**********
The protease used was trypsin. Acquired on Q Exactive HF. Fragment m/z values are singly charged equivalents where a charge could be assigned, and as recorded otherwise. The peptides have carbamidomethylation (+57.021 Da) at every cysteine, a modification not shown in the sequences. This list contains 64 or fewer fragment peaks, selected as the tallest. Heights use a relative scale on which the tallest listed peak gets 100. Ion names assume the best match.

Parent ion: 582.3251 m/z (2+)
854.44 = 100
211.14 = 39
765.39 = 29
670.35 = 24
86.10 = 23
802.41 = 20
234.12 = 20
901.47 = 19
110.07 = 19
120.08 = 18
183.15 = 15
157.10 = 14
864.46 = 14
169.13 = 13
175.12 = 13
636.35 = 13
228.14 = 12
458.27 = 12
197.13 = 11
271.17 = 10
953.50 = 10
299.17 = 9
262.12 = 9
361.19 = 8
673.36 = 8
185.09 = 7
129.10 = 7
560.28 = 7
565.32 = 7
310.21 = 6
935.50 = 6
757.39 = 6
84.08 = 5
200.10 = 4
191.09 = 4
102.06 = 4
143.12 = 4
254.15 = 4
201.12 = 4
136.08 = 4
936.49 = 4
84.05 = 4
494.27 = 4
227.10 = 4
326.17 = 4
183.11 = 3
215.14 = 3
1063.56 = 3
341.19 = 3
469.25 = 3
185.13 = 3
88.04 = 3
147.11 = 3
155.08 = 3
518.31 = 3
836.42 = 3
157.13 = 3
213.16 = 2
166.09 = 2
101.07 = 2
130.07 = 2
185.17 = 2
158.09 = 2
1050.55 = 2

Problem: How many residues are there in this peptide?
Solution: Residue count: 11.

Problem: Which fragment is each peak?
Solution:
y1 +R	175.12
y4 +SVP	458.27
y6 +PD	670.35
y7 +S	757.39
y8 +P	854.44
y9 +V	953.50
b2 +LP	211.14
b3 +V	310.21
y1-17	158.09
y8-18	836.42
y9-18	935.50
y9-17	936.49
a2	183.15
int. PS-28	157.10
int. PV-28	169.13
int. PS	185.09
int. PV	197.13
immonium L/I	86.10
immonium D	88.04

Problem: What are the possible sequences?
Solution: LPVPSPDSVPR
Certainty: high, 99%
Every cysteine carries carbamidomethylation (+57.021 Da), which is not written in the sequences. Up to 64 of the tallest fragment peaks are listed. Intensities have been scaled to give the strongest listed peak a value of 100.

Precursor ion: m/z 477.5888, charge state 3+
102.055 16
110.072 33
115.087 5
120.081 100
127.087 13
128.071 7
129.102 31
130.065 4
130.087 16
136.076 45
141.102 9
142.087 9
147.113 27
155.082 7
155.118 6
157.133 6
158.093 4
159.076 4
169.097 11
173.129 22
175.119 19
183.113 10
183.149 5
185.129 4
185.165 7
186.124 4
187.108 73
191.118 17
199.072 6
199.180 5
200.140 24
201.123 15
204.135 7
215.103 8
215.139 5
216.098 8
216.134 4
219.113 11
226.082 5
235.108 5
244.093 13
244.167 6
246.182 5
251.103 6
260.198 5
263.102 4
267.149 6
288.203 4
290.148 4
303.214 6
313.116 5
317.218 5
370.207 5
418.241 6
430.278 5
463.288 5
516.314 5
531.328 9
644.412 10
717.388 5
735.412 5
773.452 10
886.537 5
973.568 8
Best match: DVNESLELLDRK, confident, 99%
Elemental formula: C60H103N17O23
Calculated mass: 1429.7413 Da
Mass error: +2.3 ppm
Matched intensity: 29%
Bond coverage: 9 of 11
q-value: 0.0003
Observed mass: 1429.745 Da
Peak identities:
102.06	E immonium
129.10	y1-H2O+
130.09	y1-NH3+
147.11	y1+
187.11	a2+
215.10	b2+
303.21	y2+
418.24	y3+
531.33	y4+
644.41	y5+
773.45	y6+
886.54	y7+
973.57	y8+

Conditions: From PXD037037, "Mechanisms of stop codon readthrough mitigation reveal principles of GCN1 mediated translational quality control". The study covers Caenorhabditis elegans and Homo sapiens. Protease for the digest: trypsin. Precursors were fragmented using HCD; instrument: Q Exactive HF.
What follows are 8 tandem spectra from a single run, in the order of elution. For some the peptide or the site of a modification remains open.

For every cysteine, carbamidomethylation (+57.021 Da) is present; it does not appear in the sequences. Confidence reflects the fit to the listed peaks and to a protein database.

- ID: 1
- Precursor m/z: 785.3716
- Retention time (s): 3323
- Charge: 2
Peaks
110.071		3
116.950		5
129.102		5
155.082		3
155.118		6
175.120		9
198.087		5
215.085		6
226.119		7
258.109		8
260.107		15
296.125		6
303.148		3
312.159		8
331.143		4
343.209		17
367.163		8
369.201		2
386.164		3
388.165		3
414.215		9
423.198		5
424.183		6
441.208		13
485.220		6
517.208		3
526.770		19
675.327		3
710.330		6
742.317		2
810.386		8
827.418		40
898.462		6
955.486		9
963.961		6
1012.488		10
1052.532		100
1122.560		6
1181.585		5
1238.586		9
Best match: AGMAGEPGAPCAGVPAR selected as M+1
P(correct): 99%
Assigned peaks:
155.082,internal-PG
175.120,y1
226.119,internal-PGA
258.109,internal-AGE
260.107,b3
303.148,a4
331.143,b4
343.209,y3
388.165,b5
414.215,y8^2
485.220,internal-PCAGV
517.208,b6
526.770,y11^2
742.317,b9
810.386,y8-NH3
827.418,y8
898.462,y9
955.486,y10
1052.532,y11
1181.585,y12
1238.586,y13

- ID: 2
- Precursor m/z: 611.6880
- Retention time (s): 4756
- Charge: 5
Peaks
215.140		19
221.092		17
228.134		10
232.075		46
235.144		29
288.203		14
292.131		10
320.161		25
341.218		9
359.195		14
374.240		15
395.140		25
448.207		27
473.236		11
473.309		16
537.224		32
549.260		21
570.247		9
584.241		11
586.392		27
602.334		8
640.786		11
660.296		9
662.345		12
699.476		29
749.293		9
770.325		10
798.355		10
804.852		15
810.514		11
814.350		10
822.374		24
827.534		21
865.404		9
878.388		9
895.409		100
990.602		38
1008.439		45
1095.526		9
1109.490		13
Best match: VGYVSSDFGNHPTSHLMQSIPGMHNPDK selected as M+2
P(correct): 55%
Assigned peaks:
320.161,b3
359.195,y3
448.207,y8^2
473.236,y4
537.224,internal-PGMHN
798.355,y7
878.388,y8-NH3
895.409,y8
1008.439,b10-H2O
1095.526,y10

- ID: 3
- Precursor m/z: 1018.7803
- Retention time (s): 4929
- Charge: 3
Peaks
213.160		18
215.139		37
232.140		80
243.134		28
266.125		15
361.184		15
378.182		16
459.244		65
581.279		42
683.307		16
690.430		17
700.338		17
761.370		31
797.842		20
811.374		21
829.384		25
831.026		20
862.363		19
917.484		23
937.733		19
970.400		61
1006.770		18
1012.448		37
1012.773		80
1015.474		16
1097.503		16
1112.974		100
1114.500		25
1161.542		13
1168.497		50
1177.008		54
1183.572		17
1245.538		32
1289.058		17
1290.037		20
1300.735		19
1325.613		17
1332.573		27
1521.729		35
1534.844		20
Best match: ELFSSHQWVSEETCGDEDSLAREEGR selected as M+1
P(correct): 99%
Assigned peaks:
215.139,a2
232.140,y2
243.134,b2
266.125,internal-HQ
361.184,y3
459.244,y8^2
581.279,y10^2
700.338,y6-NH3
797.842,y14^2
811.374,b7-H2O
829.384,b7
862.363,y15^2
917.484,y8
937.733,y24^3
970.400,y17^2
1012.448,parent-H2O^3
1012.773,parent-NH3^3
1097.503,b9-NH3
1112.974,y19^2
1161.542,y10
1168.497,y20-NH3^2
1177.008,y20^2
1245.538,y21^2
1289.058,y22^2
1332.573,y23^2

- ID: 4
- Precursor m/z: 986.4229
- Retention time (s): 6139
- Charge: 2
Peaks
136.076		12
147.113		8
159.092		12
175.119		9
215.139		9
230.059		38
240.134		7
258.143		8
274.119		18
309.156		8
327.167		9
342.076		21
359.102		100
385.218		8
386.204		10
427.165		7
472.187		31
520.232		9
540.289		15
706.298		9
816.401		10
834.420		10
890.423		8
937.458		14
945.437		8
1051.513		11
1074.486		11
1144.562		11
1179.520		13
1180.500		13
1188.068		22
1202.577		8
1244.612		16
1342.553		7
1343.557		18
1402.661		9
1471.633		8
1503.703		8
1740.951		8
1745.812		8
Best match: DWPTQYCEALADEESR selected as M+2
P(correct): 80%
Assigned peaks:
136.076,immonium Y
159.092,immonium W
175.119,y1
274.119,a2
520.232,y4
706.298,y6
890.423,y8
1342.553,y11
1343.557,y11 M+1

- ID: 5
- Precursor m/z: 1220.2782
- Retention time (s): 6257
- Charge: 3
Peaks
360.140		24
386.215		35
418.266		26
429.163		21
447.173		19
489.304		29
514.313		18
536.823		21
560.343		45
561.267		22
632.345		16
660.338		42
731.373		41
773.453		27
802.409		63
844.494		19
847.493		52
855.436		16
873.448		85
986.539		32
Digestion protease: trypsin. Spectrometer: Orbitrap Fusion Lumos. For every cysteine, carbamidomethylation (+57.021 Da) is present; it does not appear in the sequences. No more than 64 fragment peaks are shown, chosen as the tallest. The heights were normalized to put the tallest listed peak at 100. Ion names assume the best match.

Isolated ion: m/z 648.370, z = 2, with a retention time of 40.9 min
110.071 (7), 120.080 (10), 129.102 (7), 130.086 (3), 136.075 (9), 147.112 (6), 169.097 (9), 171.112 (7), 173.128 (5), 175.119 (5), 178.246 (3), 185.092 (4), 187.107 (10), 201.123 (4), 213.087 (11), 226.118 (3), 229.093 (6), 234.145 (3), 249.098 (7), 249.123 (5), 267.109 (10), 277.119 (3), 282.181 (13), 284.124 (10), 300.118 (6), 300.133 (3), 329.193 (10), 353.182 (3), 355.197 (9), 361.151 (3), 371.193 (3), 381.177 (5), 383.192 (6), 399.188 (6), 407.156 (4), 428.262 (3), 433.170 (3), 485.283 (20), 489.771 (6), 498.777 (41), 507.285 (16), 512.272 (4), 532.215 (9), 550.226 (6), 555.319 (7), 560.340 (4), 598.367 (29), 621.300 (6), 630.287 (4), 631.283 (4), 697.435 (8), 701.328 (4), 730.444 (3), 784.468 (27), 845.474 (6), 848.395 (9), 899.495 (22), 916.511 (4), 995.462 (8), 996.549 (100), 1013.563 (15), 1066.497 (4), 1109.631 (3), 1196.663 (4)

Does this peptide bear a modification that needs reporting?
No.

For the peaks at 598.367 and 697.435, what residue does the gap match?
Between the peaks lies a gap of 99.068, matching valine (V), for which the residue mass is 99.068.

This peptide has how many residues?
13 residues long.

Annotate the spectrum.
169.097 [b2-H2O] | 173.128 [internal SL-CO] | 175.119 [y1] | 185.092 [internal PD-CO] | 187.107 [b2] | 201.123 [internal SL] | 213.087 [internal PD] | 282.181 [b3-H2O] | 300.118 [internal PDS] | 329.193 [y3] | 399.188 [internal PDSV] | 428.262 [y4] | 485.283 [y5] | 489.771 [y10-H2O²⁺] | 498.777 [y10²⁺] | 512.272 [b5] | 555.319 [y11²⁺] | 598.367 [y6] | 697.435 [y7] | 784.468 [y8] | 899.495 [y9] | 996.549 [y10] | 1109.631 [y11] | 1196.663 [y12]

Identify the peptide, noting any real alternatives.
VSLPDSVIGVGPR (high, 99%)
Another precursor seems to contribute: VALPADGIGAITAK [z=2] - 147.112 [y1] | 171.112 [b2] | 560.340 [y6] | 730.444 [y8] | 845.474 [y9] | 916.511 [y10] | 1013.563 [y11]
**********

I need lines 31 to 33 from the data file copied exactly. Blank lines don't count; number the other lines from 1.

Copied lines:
565.32 = 7
310.21 = 6
935.50 = 6